September 29, 2005
Source: Carleton University:
Carleton University Student and Former Miss Canada Wins Award Before Heading Off to Africa
Cristina Remond may have once competed at Miss Universe, but don't stereotype her for an instant. In the space of a few short weeks, this Carleton University student has won a prestigious award in Feminist Anthropology, and is off to West Africa for six months of human rights advocacy.
Passionate about injustice, Cristina began a degree in Human Rights and Anthropology at Carleton in 2001. After working on Parliament Hill, she spent three months in a dusty and remote Kenyan refugee camp interning with the United Nations High Commissioner for Refugees. During her time there, she tackled a blight that shames all societies: sexual and gender-based violence against women and girls.
Her research has just won her the Sylvia Forman Prize. The Association for Feminist Anthropology (AFA), a chapter of the American Anthropological Association, awards the prize annually to the best undergraduate paper. Says Florence Babb, president of AFA: "This study...contributes significantly to feminist anthropology and makes a compelling case for the protection of refugee rights."
In her work, Cristina analyzed how women living with violence appeal to law and authority for protection, and she suggested new strategies for effective response.
"Camps are complicated places, with international law, national law, police, NGOs, community leaders, and traditional authority all vying for the responsibility to protect refugees," Cristina explains. "In this uncoordinated competition for supremacy, women and other survivors of violence are failed systematically."
This Saturday, Cristina leaves for six months in Gambia interning with the African Centre for Democracy and Human Rights. There, she will help human rights defenders from all over the continent collaborate so that African Commission for Human Rights, and African governments, receive their messages loud and clear. The internship is coordinated by Montreal-based Rights and Democracy, a cutting edge Canadian organization.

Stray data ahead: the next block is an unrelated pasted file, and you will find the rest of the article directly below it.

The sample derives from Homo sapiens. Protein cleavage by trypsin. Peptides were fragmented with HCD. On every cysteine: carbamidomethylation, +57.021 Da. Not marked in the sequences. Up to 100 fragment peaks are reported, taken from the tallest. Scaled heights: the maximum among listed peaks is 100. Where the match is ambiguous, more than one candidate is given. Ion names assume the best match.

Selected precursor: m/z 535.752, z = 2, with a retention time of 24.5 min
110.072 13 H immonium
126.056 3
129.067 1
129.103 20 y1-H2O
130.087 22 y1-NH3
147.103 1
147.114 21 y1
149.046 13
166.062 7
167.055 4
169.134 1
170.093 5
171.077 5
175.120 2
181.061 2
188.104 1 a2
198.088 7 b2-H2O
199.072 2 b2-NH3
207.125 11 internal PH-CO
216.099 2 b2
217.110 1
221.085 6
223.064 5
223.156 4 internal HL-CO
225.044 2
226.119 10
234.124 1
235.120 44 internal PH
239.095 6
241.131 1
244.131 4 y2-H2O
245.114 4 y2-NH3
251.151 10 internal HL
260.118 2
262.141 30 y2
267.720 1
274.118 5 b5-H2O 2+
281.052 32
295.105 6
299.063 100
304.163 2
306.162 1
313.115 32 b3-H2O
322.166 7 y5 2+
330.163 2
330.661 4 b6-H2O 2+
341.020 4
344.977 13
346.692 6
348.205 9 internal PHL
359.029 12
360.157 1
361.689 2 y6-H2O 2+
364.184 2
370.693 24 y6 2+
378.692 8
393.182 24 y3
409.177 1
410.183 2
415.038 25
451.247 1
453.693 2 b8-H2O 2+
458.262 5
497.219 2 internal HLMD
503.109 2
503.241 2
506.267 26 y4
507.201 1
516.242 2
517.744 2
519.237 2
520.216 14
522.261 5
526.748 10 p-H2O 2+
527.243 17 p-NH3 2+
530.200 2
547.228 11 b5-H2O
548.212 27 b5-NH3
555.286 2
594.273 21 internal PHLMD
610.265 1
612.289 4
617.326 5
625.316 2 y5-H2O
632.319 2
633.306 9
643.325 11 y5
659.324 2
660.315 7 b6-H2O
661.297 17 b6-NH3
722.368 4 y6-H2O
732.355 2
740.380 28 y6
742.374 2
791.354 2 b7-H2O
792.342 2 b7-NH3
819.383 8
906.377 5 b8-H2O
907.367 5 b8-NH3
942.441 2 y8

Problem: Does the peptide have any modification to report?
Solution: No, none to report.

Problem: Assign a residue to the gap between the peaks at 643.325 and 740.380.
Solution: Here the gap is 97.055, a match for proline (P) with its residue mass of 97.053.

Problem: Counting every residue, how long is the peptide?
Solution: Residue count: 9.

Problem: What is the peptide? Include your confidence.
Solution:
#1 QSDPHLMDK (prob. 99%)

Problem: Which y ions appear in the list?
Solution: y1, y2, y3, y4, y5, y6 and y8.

Cristina was drawn to studying human rights because of a family legacy - her mother and grandparents were refugees who escaped the 1956 revolution in Hungary.
"I was looking for a discipline that responded to large-scale and man-made violence, that asked difficult ethical questions, and had a focus on effective response. For me, human rights is that discipline, and anthropology is the method."
Carleton's Human Rights program is the only cross-disciplinary undergraduate Human Rights program in Canada, which gave her the option to combine Human Rights with other disciplines such as anthropology, law, political science, and women's studies. "The program gives you a lot of latitude and you can really hone in on your interests."
"My most inspirational professors have stood on desks, yelled, challenged students to engage, and made impassioned pleas to critical thought Academics isn't just about getting a degree, it's about rigorous method applied to your purpose in life, with a chance to make a difference."
"Cristina is an outstanding example of what Carleton students can achieve, given the education they receive in the Anthropology and Human Rights programs," says Blair Rutherford, who is Cristina's thesis advisor.
Residing in Ottawa allowed her the "immensely rewarding democratic experience" of working on Monia Mazigh's (wife of Maher Arar) electoral campaign. She has also walked on fire, and flies small airplanes in her spare time.
What's next after six months in Gambia? Cristina tells us that there are no definite plans yet, but they are sure to make Carleton proud.